There is something very peculiar going on in the State of Norway and it is the Child Welfare Agency which is arousing great suspicion. It may just be cultural ignorance or it may be a deep-seated racism or – and this is much more worrying – it may be a social experiment which has some political backing.
Norway has a very dark history in the treatment of its Roma population. Forced sterilisations of Roma women were taking place as late as 1977. Norway denied reentry to many of its Roma citizens if they left the country during WW2. Inevitably those denied reentry ended up in Nazi concentration camps. Many died. The Norwegian State’s Child Welfare Agency has a reputation for cultural ignorance and racism in their very frequent “kidnapping” or “confiscation” of children of parents they don’t understand. Now, it seems they are being accused by the European Commission of forcibly taking half of all Roma children in Norway away from their parents.
UPDATE! The report is available here.
“Serious concerns have been raised by civil society representatives about extremely frequent placements of Roma children in child welfare services, including foster care. It is estimated that over 60 Roma children are in foster care currently and that a further 60 children may be vulnerable to such interventions in the future; this represents about half of the total number of (non-immigrant) Roma children in Norway”.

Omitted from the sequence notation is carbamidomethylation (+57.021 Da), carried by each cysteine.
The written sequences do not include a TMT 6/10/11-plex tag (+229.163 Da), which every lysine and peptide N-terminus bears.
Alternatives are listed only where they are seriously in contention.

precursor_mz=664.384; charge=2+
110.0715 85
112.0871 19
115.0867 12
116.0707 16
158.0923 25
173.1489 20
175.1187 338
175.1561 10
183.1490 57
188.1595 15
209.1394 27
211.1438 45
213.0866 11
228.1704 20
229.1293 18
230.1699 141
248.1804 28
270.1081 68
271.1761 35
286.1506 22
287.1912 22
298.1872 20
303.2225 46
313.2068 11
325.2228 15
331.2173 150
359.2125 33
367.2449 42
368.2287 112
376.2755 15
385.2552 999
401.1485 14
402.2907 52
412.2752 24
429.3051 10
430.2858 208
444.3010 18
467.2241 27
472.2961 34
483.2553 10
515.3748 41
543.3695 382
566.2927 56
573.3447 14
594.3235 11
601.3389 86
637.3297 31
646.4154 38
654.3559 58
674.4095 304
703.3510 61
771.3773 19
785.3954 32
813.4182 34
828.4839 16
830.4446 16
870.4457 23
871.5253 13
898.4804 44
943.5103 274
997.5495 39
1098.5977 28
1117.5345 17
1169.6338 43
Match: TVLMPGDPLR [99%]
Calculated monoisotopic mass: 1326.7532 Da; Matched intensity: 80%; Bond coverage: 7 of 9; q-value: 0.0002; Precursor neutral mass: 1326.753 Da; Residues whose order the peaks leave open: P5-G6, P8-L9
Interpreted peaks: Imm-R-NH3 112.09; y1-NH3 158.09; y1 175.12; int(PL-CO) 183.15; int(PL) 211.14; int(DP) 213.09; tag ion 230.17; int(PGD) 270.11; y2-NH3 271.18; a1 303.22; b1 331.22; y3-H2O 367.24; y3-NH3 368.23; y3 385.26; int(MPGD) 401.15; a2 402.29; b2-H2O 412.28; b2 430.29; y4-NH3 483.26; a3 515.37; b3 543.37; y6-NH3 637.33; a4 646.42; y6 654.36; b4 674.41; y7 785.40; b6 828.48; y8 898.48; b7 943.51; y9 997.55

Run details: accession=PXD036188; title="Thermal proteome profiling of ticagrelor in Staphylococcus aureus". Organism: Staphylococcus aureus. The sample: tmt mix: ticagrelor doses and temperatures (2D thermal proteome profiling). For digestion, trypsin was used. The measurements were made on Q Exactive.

Around 120 Roma children in Norway have either been forcibly placed in foster care or are at risk of it, which is equivalent to half of those who are counted as Norwegian Roma children, according to the Commissioner for Human Rights of the Council of Europe in a report to be published later today.
They Council of Europe gives no details on how it has arrived at this previously unknown total. However the report says that Norwegian NGOs are very concerned that the so-called Barnevernet is forcing taking so many Roma children away from their parents.
Most of the children end up in foster families and some in institutions. According to the Council of Europe sources many Roma women in Norway avoid giving birth to their children at hospitals for fear that the authorities will take away their newborn babies.
The Norwegian government said in a response to the Council of Europe that the country does not register people based on ethnicity and that the government therefore can not comment on this new information that such a large proportion of Roma children are being forcibly taken away.
The Council of Europe’s Commissioner for Human Rights, Nils Muiznieks, is said to be seriously concerned about the situation of the Roma in Norway. He claims that there has been an increase in violent and discriminatory statements in Norway against Roma. The Commissioner also points to the lack of education for Roma children. In 2012 data from Oslo shows that just over half of the city’s Roma children of school age were registered in a school class.
This is not the first time that Norway’s child services have been the subject of very disturbing reports. The Nordic Page reports: